A motion to discover a law enforcement officer’s personnel file or other police agency record that contains relevant information is called a Pitchess motion. (Pitchess v. Superior Court (1974) 11 Cal.3d 531, 536-540.) The Pitchess motion has been partly codified in Evidence Code, section 1043, which makes law enforcement personnel records privileged and subject to disclosure only by noticed motion. (Evid. Code, § 1043; Pen. Code, § 832.7(a).)

  • Hearing

    Mar 11, 2020

  • Type

    Employment

  • Sub Type

    Other Employment

THE SUNSET LANDMARK INVESTMENT, LLC, A CALIFORNIA LIMITED LIABILITY COMPANY, PETITIONER VS CITY OF LOS ANGELES, A MUNICIPAL CORPORATION, ET AL.

As such, the Pitchess court determined that “Evidence Code section 1040… represents the exclusive means by which a public entity may assert a claim of governmental privilege based on the necessity for secrecy.” (Pitchess, supra, 11 Cal.3d at 540; see also Commission on Judicial Performance v. Superior Court (2007) 156 Cal.App.4th 617, 623 (concluding the same).) In Marylander, a defendant in a pending civil action sought to compel memoranda from the Governor’s Office relevant to his defense.

  • Hearing

    Feb 24, 2020

  • Type

    Administrative

  • Sub Type

    Writ

GWENDOLYN CRANERT VS TERRENCE CRANERT, ET AL.

Pitchess (1968) 262 Cal.App.2d 490, 493; McFaddin v. H.S. Crocker Co. (1963) 219 Cal.App.2d 585, 590.) This remedy cannot be employed independently; it is available only as an auxiliary remedy in an action for the recovery of personal property. (McFaddin, supra, 219 Cal.App.2d at 590.) CCP § 512.010 lists the requirements for an application of writ of possession to seek the provisional remedy of claim and delivery of personal property.

  • Hearing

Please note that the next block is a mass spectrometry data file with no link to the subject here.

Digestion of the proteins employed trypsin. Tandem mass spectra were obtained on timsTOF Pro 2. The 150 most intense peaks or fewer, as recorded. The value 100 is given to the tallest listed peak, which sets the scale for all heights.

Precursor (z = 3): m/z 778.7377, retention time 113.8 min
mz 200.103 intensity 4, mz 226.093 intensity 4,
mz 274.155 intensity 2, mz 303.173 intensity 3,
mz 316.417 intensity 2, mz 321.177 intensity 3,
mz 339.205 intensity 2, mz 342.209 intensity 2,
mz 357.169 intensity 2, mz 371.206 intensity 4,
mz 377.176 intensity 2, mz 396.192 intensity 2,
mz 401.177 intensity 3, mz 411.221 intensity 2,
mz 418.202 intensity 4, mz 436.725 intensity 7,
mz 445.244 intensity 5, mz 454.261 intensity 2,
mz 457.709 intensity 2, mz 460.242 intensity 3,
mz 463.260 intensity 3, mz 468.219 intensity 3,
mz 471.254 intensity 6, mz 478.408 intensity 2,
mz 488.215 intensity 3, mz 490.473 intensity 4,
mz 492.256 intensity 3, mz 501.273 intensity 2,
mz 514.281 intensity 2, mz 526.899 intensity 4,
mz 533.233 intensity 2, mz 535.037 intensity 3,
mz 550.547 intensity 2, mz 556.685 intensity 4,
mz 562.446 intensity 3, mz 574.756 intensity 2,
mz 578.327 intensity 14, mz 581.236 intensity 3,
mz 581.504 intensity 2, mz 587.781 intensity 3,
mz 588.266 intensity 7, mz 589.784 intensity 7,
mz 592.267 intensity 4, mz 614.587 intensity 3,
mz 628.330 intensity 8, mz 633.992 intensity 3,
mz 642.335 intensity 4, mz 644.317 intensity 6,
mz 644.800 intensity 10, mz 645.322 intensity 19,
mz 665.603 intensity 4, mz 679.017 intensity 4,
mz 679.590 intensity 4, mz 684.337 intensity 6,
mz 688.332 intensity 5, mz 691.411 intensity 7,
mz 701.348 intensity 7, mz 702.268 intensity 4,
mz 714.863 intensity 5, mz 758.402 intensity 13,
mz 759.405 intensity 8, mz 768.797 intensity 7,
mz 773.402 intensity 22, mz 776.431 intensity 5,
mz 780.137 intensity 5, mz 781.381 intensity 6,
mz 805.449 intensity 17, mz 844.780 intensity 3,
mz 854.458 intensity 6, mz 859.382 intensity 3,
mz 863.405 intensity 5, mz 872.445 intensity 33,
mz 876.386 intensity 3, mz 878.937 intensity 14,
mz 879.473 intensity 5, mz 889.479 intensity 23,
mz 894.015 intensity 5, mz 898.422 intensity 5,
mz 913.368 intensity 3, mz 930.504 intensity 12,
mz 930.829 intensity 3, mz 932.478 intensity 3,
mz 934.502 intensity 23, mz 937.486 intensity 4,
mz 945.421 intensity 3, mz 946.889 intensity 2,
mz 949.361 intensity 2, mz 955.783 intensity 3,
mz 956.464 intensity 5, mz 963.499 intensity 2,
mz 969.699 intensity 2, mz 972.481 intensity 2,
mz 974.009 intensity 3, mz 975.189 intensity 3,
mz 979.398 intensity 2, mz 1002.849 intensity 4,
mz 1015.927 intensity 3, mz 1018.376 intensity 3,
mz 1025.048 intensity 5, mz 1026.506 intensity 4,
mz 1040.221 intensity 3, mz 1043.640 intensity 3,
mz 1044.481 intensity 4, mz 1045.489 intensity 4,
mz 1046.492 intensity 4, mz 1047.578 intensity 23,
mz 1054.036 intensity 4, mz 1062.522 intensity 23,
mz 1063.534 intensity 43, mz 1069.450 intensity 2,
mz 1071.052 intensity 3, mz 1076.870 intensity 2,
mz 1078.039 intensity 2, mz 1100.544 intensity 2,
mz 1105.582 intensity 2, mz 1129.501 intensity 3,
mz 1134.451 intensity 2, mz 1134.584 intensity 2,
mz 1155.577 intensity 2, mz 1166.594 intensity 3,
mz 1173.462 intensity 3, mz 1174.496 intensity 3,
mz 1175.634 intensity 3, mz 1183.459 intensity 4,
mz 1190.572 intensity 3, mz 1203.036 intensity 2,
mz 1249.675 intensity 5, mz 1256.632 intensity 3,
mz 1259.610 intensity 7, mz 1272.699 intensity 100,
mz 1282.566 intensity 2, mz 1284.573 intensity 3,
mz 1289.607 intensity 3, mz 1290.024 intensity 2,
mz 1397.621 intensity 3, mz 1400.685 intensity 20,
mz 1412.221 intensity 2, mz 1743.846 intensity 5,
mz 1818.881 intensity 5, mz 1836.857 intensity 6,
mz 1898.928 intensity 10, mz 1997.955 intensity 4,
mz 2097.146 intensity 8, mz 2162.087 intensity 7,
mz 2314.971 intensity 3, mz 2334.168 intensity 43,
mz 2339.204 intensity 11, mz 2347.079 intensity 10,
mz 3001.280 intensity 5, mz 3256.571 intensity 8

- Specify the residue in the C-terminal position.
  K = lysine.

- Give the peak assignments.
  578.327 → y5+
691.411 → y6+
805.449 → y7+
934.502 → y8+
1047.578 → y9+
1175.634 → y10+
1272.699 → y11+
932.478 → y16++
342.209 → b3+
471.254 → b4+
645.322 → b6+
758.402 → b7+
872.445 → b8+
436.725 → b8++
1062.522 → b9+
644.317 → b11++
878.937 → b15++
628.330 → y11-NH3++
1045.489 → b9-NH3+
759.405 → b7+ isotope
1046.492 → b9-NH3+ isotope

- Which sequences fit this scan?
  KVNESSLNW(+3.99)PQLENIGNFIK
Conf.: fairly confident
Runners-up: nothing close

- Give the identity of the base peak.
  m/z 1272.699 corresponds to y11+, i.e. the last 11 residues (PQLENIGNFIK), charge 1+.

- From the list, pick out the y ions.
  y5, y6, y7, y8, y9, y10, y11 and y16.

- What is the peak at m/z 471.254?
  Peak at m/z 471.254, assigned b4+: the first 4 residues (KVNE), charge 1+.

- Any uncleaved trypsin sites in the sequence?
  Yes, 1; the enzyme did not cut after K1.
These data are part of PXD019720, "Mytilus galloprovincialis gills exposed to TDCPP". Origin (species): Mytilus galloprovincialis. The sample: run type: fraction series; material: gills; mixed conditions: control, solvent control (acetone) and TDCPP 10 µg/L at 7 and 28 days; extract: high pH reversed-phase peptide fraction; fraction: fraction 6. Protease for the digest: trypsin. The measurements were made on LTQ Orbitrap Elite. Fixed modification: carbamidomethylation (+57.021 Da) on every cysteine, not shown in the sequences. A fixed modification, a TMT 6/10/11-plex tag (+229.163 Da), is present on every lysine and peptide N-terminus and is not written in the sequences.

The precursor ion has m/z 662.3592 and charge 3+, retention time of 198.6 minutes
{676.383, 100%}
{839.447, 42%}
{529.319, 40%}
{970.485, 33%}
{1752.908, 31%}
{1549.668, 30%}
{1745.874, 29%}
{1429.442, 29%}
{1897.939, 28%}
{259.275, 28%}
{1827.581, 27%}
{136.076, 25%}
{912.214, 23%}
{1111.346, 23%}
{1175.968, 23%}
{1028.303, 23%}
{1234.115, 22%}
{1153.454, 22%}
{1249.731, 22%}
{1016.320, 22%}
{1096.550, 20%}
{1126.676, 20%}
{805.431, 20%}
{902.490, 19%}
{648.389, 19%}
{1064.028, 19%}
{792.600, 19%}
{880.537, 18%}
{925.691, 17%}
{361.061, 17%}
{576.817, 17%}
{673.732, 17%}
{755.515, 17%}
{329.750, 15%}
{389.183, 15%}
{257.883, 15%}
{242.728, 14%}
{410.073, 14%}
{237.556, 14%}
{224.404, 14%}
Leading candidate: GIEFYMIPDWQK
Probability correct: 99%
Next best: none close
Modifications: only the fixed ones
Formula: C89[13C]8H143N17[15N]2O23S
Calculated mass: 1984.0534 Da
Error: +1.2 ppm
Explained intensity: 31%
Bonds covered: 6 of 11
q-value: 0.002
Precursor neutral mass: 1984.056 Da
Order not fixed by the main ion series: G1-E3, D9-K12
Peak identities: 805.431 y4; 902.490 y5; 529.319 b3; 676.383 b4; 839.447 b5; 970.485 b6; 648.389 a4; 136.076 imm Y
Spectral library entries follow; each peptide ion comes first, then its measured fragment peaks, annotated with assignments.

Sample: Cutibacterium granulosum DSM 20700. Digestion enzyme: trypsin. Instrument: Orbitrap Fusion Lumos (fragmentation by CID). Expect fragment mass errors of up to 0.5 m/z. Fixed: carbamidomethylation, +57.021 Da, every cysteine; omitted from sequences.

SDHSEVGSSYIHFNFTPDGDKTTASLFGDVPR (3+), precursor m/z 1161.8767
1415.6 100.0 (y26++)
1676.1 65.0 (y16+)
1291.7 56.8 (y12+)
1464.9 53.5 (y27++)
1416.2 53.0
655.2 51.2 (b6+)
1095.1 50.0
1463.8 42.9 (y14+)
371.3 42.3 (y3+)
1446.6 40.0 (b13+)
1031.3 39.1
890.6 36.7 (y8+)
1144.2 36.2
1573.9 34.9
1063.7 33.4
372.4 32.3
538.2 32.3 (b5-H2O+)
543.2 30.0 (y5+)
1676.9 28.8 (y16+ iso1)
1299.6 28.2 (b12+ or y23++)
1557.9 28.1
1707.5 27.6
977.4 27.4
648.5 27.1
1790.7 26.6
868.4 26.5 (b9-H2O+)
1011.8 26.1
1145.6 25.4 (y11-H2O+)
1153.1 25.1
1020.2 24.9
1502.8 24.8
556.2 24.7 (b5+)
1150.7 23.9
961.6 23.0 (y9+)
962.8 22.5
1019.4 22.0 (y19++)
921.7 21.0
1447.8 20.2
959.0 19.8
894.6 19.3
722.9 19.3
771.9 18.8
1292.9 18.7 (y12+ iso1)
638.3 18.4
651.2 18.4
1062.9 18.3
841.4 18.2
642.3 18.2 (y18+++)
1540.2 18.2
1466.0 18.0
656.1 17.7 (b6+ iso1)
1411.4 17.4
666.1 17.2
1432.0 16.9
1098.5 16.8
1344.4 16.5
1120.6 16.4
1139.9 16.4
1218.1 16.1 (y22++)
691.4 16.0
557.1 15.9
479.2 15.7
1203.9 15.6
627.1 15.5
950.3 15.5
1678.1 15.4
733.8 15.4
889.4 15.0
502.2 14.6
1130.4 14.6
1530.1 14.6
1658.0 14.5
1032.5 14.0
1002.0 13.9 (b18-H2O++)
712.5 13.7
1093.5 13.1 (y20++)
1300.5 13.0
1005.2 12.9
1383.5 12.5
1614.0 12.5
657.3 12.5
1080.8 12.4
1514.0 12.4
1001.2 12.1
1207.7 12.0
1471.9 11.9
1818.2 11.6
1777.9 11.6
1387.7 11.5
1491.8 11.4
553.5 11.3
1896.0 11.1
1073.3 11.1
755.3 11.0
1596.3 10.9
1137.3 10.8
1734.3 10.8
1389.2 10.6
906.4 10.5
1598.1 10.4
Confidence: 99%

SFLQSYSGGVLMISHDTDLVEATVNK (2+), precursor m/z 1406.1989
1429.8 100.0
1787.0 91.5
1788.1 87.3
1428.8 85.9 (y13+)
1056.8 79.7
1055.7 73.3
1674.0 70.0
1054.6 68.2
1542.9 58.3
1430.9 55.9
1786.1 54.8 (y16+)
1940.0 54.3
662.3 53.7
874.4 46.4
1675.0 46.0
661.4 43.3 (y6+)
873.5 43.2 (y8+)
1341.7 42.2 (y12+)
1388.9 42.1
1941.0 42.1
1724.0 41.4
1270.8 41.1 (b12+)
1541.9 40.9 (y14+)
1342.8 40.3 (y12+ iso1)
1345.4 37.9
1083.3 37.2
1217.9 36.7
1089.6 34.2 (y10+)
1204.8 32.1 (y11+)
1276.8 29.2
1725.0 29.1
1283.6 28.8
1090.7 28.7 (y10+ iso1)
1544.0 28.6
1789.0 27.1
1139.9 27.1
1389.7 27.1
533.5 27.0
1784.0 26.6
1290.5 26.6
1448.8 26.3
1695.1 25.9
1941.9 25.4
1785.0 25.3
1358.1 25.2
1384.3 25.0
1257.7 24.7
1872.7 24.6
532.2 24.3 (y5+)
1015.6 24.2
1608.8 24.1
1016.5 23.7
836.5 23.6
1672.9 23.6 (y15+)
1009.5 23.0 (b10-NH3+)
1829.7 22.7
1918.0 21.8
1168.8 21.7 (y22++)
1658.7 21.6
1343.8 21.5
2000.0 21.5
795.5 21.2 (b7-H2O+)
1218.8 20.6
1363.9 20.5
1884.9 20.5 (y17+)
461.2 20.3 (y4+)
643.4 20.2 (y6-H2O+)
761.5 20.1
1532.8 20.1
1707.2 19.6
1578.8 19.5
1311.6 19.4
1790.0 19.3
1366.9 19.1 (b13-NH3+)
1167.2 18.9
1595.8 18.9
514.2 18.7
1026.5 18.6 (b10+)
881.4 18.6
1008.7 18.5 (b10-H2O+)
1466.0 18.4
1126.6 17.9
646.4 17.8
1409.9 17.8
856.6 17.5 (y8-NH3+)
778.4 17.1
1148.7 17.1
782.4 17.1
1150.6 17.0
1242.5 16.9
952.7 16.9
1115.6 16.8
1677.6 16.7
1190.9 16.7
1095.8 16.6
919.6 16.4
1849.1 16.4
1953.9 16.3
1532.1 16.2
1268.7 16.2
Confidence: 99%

Feb 24, 2020

STACIE HERNANDEZ VS CALIFORNIA STATE PRISON -- LOS ANGELES COUNTY, A GOVERNMENT ENTITY, ET AL.

The exclusive means for obtaining these materials is through a Pitchess motion. (County of Los Angeles v. Superior Court (1990) 219 Cal.App.3d 1605, 1611.)

  • Hearing

    Feb 14, 2020

  • Type

    Employment

  • Sub Type

    Other Employment

KRISTA PEREZ VS THE COUNTY OF LOS ANGELES

Plaintiff Krista Perez’s Pitchess Motion is GRANTED as to Categories (3), (5)-(17), (21)-(23), and (30), and only as to records created on or after March 1, 2012. The motion is DENIED as to Categories (1), (2), (4), (18)-(20), and (24)-(29). No sanctions are awarded. PITCHESS MOTION Evid. Code section 1043, subd. (a) requires that a party seeking disclosure of police officer “personnel records” file a particular motion, a Pitchess motion. (Cf. Pitchess v. Superior Court (1974) 11 Cal.3d 531.)

  • Hearing

    Feb 04, 2020

JOSE ANGEL LEYBA ET AL VS ANGEL GUILLERMO GRANDES ET AL

Evidence Code § 1043(b) provides that a Pitchess motion must include the following: a description of the type of records or information sought (Evid. Code § 1043(b)(2)); and affidavits showing good cause for the discovery or disclosure sought, setting forth the materiality thereof to the subject matter involved in the pending litigation and stating upon reasonable belief that the governmental agency identified has the records or information from the records (Evid. Code § 1043(b)(3)).